Vermicompost with flytrap in their natural environment (I didn't use the flash due to low battery when I took this photo - I haven't soften it to make vermicomposting romantic ;) ).
Bummer! The other week I tried to show my son the worms in the vermicompost - of course with the evil plan to introduce him to recycling and the circle of life. I mean: worms seems to be an important part of boys' childhood, he could hardly find them repulsive.
And he was ok with the worms. It was the CLOUD of fungus gnats he didn't like. He found himself some important thing to do in another room, and I was left alone with the composting chore. I was warned that vermicompost would bring out flies, and now I could see the result of not putting up fly-traps in time.
The gnats thrive among my plants too, and I've added a hunting session to my daily routine. Every gnat I find is killed on the spot. This wont make my home completely free from the pest, I'm aiming for a substantial decimation of the population. I don't want to use pesticides, we live here ourselves and I feel sick every time I step into a room where spray has been used. Nemablom, an insecticide containing nematodes, is under consideration, but I won't use it untill I know if this kind eats other larvae and worms too. If they infect worms they're not much use in a vermicompost...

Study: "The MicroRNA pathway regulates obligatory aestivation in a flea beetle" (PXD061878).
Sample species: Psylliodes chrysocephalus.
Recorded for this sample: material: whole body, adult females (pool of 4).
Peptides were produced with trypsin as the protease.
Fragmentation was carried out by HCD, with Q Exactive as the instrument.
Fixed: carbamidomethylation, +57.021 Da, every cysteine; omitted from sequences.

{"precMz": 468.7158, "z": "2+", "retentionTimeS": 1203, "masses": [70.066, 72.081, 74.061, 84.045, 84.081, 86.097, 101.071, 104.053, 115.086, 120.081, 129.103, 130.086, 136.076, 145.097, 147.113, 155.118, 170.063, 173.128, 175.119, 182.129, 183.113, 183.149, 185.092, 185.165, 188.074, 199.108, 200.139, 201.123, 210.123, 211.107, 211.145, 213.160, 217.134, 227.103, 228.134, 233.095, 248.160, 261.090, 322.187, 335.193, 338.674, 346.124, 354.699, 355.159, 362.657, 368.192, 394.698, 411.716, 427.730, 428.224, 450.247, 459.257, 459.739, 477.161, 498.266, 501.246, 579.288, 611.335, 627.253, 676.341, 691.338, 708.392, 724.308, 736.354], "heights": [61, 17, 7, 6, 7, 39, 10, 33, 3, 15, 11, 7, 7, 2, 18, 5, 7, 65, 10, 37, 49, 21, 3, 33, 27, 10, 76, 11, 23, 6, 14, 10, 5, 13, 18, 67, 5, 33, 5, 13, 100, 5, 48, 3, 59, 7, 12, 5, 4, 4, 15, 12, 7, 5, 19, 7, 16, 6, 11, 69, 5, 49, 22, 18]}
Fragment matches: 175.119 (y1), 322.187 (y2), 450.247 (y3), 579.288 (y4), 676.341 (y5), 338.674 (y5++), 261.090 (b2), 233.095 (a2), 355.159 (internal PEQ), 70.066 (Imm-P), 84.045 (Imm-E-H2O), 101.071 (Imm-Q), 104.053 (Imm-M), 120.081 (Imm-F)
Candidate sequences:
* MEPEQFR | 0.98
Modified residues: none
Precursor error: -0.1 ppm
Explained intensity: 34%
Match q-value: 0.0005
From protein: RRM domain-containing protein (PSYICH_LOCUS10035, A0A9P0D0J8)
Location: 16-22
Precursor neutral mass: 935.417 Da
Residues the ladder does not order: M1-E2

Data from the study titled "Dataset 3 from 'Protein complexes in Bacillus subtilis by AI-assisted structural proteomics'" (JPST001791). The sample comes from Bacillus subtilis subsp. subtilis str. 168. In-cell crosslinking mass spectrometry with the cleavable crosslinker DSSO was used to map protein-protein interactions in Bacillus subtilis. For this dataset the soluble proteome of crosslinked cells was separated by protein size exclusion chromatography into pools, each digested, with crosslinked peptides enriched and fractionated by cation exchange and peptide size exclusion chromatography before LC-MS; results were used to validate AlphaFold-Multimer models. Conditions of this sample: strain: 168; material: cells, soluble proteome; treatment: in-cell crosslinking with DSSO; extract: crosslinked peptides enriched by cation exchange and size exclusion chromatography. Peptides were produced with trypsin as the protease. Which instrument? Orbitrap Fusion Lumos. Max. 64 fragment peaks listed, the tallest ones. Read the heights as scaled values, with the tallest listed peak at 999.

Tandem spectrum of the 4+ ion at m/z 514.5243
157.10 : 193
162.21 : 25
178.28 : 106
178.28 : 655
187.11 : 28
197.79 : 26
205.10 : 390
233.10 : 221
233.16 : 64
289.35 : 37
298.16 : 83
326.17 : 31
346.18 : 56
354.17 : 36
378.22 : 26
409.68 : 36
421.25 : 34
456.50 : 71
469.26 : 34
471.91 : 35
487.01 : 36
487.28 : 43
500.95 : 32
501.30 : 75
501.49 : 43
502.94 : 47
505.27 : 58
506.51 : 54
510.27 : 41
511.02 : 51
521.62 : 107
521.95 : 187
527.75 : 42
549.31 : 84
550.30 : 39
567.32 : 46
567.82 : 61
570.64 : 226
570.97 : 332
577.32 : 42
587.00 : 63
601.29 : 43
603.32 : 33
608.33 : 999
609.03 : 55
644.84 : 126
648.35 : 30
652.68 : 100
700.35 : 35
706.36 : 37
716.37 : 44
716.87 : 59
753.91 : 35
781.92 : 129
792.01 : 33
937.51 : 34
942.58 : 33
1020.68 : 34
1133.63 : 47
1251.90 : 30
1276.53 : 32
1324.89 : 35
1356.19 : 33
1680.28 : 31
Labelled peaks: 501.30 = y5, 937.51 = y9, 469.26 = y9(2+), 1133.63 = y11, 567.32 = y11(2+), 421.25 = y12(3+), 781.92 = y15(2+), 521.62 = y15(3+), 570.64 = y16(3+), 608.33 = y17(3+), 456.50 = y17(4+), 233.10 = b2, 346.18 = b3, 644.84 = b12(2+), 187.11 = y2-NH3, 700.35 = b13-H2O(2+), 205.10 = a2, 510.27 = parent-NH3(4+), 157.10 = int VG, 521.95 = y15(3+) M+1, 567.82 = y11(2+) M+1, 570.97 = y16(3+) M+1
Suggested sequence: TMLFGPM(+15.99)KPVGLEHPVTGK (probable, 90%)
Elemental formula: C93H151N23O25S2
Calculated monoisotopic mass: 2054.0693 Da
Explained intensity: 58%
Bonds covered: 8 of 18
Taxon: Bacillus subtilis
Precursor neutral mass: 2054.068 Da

There are a few advantages. Crushed fungus gnats (which I think sometimes are refered to as fruitflies even in english language - this is a common mixup in Sweden at least) smells good. Some smells faintly of musk, others like sea- and lemon scented cleaning agents. This sometimes work the other way around, I know elders that can't stand the smell of modern cleaning agents since they associate it with fungus gnats. For my own part I focus on the positive side - and wash my hands afterwards.